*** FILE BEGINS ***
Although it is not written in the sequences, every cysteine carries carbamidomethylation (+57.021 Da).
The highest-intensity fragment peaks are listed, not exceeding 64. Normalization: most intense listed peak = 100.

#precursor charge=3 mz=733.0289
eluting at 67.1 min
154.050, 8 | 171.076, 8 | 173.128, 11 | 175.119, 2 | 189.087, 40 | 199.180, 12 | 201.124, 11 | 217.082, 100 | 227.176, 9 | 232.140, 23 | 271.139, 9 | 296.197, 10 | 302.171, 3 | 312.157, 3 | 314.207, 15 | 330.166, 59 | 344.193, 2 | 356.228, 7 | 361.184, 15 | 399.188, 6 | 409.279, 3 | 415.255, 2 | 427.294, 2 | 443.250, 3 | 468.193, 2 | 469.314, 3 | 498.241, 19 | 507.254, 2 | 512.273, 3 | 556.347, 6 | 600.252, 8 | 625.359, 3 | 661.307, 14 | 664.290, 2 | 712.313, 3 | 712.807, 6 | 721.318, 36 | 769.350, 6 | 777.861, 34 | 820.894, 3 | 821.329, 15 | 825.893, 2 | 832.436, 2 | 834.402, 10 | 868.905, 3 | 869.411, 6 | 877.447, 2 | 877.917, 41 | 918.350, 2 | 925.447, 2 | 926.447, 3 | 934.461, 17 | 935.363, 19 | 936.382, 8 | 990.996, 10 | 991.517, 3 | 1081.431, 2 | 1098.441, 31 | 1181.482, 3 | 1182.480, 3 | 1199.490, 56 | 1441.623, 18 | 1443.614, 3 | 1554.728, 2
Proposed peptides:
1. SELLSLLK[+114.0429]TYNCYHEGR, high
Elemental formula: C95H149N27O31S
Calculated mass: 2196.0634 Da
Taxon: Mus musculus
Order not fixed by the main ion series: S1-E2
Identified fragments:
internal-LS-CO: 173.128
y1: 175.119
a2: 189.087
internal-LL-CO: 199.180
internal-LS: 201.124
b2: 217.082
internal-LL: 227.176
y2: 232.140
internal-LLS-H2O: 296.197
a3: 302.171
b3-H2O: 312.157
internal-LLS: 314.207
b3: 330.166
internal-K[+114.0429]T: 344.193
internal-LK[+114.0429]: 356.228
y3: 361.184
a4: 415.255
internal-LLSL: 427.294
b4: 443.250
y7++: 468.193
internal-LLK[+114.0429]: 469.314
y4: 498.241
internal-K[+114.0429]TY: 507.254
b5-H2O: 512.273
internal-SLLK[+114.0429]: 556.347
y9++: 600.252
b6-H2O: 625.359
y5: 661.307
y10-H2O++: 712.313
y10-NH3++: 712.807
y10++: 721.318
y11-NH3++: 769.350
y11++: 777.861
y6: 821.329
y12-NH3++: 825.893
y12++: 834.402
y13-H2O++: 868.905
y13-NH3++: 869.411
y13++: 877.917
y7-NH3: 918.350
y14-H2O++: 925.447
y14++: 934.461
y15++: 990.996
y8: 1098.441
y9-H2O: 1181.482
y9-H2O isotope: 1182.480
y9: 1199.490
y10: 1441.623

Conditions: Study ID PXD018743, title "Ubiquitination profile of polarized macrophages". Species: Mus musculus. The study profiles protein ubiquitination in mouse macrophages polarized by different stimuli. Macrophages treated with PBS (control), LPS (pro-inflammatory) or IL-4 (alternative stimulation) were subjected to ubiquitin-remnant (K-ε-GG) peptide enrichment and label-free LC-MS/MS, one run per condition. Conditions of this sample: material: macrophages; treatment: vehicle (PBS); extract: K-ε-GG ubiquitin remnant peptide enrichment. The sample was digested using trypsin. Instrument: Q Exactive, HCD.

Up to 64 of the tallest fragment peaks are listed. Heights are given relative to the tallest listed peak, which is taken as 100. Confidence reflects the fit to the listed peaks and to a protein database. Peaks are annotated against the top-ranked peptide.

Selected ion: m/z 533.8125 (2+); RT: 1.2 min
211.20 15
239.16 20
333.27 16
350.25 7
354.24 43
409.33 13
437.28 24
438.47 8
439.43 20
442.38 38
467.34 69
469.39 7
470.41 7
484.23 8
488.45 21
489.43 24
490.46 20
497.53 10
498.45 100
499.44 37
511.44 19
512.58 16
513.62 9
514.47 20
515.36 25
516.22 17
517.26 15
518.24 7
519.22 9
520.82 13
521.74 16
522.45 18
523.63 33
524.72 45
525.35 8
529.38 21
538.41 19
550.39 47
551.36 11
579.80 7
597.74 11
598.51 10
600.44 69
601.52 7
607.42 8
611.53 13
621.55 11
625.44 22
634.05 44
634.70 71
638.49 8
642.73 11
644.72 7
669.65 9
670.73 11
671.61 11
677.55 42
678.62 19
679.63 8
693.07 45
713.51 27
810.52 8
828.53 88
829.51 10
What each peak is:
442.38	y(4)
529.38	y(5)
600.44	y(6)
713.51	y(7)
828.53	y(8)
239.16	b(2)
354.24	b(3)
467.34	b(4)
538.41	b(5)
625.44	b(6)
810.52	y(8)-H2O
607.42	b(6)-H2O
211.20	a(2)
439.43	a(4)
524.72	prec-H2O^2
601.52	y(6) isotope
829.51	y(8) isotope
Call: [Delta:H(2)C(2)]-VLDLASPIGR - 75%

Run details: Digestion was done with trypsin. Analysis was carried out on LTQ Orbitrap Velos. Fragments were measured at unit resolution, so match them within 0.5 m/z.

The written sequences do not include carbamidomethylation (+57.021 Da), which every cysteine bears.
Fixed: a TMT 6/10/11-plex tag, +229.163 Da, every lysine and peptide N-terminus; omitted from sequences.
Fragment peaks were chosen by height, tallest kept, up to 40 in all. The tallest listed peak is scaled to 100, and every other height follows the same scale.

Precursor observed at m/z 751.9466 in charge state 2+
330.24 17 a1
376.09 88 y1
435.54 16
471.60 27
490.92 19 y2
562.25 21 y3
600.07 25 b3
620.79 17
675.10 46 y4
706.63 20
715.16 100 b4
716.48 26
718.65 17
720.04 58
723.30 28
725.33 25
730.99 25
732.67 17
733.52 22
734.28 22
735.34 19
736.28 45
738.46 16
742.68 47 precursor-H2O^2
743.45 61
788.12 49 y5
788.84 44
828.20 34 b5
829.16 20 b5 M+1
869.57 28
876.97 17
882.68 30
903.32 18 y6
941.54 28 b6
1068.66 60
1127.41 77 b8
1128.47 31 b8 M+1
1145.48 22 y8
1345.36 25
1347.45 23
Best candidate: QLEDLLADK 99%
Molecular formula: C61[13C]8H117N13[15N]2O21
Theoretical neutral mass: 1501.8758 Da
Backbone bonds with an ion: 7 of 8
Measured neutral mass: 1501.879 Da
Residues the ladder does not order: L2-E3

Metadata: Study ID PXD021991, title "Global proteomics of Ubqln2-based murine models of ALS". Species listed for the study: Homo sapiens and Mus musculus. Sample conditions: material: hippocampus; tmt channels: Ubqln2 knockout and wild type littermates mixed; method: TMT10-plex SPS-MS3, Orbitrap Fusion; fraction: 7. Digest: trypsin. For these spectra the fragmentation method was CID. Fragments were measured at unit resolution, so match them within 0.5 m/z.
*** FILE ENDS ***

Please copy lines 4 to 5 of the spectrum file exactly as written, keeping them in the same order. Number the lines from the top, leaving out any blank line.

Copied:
eluting at 67.1 min
154.050, 8 | 171.076, 8 | 173.128, 11 | 175.119, 2 | 189.087, 40 | 199.180, 12 | 201.124, 11 | 217.082, 100 | 227.176, 9 | 232.140, 23 | 271.139, 9 | 296.197, 10 | 302.171, 3 | 312.157, 3 | 314.207, 15 | 330.166, 59 | 344.193, 2 | 356.228, 7 | 361.184, 15 | 399.188, 6 | 409.279, 3 | 415.255, 2 | 427.294, 2 | 443.250, 3 | 468.193, 2 | 469.314, 3 | 498.241, 19 | 507.254, 2 | 512.273, 3 | 556.347, 6 | 600.252, 8 | 625.359, 3 | 661.307, 14 | 664.290, 2 | 712.313, 3 | 712.807, 6 | 721.318, 36 | 769.350, 6 | 777.861, 34 | 820.894, 3 | 821.329, 15 | 825.893, 2 | 832.436, 2 | 834.402, 10 | 868.905, 3 | 869.411, 6 | 877.447, 2 | 877.917, 41 | 918.350, 2 | 925.447, 2 | 926.447, 3 | 934.461, 17 | 935.363, 19 | 936.382, 8 | 990.996, 10 | 991.517, 3 | 1081.431, 2 | 1098.441, 31 | 1181.482, 3 | 1182.480, 3 | 1199.490, 56 | 1441.623, 18 | 1443.614, 3 | 1554.728, 2